Being a medical specialty, the American Society of Anesthesiologists (ASA) “has no authority or position regarding dentistry—that would fall under the state dental boards,” said Andrew Herlich, MD, ASA’s liaison to ADA’s Committee on Anesthesia. “Safe anesthesia care is our top priority.”
Dr. Herlich said ASA’s guidelines are the same for any location: a dental office, a physician’s office, an outpatient surgery center, even a hospital operating room. “We advocate for physician-led, team-based anesthesia care, using standard monitoring for patient care,” Dr. Herlich said.
Standard monitoring for moderate and deep sedation and general anesthesia consists of the ability to monitor heart rate, heart rhythm, blood pressure, oxygen saturation and “of course, a way to quantify the patient’s respiration,” he said. “In loose terms, this quantifying means capnography.”
Dr. Herlich said there is no mandate by any authoritative body to require an anesthesiologist on-site when anesthesia is given.
In other words, dentists can perform sedation and anesthesia themselves, without the need for a physician anesthesiologist, as long as the dentist has met the requirements of his or her own state dental board. “We cannot impose our standards to a dental board or dental office,” Dr. Herlich said.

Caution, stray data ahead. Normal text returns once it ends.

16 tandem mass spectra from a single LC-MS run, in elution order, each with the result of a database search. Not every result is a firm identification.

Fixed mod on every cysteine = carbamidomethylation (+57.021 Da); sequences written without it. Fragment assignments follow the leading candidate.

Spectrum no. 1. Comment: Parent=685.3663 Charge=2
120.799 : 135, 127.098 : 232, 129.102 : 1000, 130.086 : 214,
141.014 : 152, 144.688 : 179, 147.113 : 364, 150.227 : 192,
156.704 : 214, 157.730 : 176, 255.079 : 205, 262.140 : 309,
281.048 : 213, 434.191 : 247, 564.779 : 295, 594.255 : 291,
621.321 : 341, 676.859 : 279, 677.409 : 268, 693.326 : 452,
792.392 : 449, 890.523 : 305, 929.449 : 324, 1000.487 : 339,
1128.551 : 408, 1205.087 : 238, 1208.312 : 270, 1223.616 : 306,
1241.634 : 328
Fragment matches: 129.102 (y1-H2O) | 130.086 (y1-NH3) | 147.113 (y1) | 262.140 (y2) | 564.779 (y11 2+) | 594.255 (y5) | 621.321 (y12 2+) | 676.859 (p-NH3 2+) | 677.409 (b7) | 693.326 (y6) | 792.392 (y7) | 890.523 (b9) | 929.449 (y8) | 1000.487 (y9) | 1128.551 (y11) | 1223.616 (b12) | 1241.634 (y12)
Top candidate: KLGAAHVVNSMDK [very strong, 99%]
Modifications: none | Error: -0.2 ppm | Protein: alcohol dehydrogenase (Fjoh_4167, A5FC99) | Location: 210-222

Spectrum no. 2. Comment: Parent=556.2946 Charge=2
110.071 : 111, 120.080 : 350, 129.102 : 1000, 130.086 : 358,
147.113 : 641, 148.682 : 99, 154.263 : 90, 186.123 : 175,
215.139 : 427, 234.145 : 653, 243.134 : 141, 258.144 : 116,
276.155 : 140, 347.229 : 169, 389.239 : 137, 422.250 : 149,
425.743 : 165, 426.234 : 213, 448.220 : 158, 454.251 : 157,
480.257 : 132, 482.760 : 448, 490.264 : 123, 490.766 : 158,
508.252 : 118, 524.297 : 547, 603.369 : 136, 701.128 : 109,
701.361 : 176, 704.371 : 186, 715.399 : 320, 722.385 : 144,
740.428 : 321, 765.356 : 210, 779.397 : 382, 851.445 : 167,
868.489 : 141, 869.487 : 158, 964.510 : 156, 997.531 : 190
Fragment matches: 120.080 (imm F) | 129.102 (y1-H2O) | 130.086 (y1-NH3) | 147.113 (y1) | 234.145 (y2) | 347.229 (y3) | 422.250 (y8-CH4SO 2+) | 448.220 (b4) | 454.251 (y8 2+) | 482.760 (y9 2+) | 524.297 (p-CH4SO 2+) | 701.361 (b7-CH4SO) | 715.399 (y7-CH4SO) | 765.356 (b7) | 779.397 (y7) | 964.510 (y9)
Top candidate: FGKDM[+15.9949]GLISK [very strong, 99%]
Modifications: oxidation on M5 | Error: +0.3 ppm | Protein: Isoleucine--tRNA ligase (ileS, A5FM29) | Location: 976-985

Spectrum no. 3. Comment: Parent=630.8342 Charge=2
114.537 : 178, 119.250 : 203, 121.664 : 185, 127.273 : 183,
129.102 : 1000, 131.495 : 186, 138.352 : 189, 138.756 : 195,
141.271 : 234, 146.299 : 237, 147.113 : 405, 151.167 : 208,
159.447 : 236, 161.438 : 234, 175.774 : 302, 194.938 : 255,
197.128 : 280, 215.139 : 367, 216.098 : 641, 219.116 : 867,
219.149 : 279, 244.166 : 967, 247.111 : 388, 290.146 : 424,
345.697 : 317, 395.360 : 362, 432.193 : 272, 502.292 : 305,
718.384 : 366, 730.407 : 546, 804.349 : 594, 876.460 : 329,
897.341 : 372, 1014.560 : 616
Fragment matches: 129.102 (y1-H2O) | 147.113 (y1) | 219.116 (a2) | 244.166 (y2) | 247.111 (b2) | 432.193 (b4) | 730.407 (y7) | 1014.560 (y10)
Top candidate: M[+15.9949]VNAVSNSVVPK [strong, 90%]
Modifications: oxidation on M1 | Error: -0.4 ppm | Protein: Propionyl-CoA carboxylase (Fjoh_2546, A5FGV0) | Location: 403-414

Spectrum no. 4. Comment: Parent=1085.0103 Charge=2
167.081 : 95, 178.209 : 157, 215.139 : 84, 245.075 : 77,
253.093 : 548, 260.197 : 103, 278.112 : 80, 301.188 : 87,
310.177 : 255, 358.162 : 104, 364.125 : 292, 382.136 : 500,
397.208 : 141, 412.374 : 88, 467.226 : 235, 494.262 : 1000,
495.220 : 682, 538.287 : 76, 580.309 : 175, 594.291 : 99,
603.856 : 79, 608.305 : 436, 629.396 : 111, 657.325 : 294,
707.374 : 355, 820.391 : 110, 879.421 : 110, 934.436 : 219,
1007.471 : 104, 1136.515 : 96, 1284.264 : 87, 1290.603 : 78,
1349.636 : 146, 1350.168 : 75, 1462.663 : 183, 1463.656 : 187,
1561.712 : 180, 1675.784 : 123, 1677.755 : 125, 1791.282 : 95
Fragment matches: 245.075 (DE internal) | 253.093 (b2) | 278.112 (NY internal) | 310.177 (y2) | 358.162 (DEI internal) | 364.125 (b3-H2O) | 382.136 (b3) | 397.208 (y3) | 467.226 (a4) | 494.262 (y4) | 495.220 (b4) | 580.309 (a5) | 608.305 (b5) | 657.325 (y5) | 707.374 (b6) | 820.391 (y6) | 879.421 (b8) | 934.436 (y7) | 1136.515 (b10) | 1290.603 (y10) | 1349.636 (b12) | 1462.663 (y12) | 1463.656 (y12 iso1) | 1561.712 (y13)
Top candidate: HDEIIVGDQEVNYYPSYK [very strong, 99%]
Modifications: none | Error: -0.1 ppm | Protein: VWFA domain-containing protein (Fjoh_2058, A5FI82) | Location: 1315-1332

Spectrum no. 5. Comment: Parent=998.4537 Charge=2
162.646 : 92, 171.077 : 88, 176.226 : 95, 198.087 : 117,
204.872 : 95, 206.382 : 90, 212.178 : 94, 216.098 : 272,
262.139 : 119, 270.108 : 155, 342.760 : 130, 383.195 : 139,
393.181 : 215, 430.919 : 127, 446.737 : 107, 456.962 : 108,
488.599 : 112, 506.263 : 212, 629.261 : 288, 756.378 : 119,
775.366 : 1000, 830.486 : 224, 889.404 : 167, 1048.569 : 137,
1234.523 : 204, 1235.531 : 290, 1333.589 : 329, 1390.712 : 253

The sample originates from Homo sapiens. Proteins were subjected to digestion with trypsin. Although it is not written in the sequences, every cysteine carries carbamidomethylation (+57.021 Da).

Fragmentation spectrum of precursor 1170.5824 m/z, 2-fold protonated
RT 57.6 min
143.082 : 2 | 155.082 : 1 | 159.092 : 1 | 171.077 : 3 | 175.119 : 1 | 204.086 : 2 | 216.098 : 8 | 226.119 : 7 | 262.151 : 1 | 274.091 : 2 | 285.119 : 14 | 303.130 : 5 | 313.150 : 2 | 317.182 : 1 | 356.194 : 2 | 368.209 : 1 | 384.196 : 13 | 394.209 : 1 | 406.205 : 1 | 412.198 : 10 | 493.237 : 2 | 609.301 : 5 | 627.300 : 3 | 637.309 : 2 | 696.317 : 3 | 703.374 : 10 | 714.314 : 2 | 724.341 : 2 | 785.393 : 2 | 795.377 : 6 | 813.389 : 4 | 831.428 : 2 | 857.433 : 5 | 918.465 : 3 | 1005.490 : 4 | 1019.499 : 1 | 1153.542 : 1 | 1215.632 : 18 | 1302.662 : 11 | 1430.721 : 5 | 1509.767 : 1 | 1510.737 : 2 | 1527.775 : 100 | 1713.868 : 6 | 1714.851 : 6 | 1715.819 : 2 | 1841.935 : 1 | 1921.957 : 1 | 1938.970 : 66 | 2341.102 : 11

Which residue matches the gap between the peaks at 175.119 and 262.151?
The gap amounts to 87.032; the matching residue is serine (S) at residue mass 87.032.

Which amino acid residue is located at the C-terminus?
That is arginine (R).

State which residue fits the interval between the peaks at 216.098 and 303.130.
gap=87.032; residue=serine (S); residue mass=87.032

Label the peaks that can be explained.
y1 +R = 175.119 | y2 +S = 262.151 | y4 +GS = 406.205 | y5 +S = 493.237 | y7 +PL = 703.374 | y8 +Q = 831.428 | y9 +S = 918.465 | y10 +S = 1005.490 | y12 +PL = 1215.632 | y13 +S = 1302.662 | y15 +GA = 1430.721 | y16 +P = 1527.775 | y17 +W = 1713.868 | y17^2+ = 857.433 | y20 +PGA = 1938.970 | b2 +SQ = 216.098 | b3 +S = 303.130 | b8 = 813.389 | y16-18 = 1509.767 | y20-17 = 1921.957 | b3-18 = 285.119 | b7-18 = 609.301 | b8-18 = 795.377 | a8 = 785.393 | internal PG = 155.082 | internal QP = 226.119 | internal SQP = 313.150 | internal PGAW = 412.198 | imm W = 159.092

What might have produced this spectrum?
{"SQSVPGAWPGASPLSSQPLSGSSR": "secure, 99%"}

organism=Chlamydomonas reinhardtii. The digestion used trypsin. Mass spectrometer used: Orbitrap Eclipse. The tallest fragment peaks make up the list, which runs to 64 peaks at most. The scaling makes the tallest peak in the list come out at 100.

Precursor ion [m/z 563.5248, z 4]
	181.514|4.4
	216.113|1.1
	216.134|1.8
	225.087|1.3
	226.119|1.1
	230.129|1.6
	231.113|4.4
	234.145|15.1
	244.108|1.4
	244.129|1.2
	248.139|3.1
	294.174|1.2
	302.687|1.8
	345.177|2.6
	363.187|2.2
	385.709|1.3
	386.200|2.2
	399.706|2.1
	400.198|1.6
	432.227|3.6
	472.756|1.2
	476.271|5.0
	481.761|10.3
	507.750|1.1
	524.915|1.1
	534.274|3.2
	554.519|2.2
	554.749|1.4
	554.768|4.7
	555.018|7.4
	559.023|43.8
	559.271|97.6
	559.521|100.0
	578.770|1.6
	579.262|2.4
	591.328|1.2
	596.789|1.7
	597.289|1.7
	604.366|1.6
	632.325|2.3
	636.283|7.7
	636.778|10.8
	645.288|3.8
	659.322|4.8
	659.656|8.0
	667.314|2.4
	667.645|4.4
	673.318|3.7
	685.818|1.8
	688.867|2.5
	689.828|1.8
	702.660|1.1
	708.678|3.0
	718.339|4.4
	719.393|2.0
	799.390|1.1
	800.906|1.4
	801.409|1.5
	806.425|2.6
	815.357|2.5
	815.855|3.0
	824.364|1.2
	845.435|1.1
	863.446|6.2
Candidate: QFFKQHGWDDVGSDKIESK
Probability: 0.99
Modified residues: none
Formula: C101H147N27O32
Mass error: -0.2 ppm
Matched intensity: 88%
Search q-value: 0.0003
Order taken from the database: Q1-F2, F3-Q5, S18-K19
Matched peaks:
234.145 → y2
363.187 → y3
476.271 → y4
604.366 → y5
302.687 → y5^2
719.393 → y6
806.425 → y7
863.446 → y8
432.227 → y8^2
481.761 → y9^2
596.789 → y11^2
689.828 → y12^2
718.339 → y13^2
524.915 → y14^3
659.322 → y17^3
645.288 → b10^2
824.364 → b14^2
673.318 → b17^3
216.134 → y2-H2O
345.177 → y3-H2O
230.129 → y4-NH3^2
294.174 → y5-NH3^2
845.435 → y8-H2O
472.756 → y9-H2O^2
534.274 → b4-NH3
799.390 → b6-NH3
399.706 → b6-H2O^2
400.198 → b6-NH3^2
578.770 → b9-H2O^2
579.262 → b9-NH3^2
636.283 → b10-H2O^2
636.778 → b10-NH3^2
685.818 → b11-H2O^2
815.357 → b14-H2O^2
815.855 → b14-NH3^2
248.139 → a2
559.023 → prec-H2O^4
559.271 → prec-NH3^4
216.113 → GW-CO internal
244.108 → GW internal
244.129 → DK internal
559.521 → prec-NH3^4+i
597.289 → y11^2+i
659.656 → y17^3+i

As for a single provider handling both anesthesia and the procedure itself, “it depends on the situation, because there are people that are trained to do both, such as emergency physicians,” Dr. Herlich said. Variations in state policies and rules also “are all over the map.”
Dr. Herlich, a physician anesthesiologist and dentist, as well as a professor of anesthesiology at the University of Pittsburgh School of Medicine, said the specialty of oral surgery “has incredibly high standards and follows the same guidelines as ASA, step by step.”
But even by following ASA guidelines, deaths are still possible in a dental office. “It depends on the choice of patients and choice of location,” Dr. Herlich said. “There are deaths in the operating room.” Moreover, concerning the handful of well-publicized, anesthesia-related deaths, “we do not know the denominator.”
Meanwhile, as new sedative medications are approved and new monitoring devices developed, along with research discovering new and improved sedation and anesthesia techniques, “the safety of sedation and general anesthesia in the dental office will undoubtedly continue to improve,” said Dr. Weaver.
“Office-based anesthesia in a dental office has a long history of safety and efficacy, going back to Horace Wells in 1844,” said Dr. Reed. Fast-forward to the 1980s, when dentists “were providing office-based general anesthesia for outpatient ‘day surgery,’ while medicine was still requiring overnight admissions and hospital stays for the most minor and routine surgery that required general anesthesia. Dentistry has always been at the forefront of office-based sedation and anesthesia, and I do not see that changing in the future.”
Dr. Quintana concluded, “Anesthesia professionals and all clinicians should continue to be vigilant and promote patient safety for patients of all populations and undergoing any type of procedure, no matter how routine. As part of a continuous quality improvement process, clinicians must learn from these tragic events and improve the care provided to their next patients.”